Some of our graduates have a special place in our hearts. Fannie St-Pierre-Tanguay is definitely one of them. She was part of the first cohort of students who graduated from the MCI in 2014. In many ways, Fannie and her classmates helped build the program as surely as its faculty and administrators did. Fannie’s trailblazing did not end when she left the MCI. She was the first of our former students to secure a staff interpreter position. We sat down with Fannie recently to hear how her career has really taken off.
Tell us something about your current job, Fannie. What’s your role? What are the rewards and challenges?
I’m a staff interpreter at the Legislative Assembly of Ontario. This means I interpret the political debates in the House as well as in some committees. Most of the time, we have to interpret from English into French, but once in a while an MPP speaks in French, and we then have to interpret into English. The main reward from my job is that I learn something new every day. Provincial politics touches so many aspects of our daily lives, so the topics are infinitely varied. Also, it’s an honour to witness how the laws that govern us take shape. The challenges of this job include the speed and the density of speeches. Everyone has something to say, and they want to say as much as possible in the little time they are given!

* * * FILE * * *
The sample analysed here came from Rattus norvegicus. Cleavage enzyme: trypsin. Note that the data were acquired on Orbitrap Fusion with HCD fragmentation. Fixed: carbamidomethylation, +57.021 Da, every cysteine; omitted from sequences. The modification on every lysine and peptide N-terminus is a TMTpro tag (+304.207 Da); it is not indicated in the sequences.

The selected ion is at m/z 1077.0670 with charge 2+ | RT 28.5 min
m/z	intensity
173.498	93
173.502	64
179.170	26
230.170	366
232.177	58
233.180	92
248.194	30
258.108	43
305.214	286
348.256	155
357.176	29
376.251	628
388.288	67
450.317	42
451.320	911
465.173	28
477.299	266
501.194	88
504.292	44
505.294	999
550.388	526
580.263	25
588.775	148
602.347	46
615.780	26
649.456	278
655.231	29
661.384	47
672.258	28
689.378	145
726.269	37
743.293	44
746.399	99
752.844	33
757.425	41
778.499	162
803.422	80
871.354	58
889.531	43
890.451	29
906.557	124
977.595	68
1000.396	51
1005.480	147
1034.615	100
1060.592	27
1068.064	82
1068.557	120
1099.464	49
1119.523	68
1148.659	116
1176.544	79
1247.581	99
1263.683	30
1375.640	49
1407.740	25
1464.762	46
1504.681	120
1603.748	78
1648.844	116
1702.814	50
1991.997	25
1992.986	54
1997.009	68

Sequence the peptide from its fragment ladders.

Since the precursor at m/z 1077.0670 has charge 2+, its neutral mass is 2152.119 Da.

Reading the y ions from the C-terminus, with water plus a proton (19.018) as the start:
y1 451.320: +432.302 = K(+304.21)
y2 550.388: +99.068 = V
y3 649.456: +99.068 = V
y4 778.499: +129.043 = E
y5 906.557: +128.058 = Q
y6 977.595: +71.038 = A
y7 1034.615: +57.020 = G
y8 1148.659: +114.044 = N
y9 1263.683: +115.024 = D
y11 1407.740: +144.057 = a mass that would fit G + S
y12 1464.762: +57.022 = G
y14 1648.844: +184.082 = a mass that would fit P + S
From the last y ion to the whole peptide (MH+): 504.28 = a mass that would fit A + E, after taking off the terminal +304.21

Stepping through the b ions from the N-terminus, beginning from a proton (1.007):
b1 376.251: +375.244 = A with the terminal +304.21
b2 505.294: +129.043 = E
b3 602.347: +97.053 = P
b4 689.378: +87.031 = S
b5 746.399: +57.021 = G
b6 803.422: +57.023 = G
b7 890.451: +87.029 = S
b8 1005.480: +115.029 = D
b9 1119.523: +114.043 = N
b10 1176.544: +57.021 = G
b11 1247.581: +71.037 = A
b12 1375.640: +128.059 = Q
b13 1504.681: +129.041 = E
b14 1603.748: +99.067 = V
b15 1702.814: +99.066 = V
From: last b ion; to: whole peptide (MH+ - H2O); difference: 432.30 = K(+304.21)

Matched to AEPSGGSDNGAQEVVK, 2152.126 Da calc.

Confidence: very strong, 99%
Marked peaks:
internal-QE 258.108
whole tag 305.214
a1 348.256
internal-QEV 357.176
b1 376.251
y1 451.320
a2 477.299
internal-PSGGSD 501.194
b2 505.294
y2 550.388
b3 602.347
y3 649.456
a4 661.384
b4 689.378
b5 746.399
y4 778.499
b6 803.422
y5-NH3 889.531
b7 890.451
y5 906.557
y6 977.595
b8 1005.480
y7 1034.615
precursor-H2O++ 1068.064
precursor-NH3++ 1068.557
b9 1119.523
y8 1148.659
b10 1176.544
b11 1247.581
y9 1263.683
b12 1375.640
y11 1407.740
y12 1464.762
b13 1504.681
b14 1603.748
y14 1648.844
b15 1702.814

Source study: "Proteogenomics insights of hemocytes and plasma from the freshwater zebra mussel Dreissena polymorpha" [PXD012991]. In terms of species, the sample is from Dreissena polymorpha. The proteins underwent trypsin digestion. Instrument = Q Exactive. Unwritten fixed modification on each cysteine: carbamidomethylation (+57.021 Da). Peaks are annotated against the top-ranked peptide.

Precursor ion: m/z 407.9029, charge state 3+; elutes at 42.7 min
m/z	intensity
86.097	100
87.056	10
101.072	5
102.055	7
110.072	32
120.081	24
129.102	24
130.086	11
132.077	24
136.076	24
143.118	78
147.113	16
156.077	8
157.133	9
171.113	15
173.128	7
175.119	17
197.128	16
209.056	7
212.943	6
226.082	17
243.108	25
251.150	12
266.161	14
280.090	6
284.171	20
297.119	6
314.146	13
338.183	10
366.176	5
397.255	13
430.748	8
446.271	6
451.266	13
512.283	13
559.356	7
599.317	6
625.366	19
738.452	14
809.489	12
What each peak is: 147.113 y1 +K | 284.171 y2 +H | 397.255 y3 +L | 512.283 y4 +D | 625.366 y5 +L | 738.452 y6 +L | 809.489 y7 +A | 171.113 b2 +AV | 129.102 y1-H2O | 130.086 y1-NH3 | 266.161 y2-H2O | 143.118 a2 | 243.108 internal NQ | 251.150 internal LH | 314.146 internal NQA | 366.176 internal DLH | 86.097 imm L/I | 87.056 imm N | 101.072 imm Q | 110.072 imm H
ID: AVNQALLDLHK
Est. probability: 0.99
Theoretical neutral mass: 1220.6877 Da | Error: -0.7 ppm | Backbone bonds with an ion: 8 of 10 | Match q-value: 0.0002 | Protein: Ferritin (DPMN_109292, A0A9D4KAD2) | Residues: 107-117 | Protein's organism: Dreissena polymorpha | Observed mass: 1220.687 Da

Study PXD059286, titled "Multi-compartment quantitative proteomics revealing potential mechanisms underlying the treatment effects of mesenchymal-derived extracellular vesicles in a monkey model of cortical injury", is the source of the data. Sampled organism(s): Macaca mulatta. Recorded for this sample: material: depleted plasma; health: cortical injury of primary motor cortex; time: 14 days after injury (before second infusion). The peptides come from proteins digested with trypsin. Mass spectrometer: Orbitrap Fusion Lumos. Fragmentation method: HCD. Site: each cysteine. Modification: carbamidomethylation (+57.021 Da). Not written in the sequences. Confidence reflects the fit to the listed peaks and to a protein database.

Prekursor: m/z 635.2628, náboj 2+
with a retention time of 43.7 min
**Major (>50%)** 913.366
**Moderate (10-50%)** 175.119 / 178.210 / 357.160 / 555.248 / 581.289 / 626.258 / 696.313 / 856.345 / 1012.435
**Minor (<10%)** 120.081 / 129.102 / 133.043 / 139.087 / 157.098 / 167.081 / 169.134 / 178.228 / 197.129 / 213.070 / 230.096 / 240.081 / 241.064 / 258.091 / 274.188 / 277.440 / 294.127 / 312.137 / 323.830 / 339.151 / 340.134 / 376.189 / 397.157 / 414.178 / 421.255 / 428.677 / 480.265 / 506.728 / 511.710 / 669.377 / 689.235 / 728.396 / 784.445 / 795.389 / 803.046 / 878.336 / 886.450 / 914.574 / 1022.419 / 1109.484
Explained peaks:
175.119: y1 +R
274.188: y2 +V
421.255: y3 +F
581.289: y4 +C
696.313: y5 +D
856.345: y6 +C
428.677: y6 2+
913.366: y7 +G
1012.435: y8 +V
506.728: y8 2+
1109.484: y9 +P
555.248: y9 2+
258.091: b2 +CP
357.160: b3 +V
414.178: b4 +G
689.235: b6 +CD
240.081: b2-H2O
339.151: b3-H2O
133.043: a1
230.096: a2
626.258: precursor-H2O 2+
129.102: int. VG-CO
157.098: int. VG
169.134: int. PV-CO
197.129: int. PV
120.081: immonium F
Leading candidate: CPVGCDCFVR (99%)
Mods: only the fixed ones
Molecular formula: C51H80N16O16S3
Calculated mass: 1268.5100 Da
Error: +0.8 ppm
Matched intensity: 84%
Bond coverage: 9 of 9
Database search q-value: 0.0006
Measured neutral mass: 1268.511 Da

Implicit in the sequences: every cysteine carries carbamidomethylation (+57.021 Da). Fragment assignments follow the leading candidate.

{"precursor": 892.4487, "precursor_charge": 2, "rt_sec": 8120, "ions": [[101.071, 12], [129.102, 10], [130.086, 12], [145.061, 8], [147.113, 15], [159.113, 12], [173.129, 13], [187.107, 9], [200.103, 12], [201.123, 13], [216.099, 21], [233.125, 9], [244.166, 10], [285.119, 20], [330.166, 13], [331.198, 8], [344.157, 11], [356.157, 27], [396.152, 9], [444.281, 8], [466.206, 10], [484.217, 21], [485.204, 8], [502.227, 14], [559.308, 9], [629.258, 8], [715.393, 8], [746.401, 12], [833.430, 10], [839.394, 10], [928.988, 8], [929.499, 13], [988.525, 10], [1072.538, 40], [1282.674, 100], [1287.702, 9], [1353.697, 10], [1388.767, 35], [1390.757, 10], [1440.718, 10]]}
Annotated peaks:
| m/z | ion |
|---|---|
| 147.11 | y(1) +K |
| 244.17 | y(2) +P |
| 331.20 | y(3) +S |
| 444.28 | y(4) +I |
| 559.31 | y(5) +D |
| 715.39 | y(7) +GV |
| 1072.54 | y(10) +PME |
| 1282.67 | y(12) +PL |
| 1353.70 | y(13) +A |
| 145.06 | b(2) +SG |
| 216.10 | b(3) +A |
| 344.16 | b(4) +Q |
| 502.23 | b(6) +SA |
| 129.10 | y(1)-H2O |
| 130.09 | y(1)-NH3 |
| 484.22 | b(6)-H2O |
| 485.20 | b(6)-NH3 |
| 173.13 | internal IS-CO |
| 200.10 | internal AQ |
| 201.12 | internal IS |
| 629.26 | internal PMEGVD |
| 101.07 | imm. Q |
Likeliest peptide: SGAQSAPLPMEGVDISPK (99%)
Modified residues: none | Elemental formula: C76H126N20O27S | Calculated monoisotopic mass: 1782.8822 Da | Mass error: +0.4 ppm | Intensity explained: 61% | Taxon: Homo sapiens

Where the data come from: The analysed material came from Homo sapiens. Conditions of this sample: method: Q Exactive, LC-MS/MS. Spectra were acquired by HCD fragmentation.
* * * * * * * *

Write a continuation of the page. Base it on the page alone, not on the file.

How has the MCI helped you in your career development?
I would not be where I am now without the MCI. Obviously, every work environment has its own particularities and you learn a lot on the job. However, the MCI has provided me with a solid foundation in interpreting as well as the flexibility to allow me to adapt very quickly wherever I go. I appreciate that the MCI did not train us for one specific organization or work environment, but rather gave us the tools to be able to work as an interpreter anywhere we want afterwards. That is a training philosophy with which I can identify myself, and I know it will continue to serve me well in the future.
Any advice for interpreter trainees who work between English and French?
Regardless of the language combination, my one piece of advice is the following: make stress your friend. There will always be unknowns; there will always be fast, incomprehensible speeches. You will never be prepared enough. That is the nature of interpreting. So what do you do? I’m not going to tell you “don’t stress”. Stress is natural, and if you don’t feel it, something is wrong. But don’t let it throw you off. Use it to your advantage. Channel that energy so that it helps you perform even better.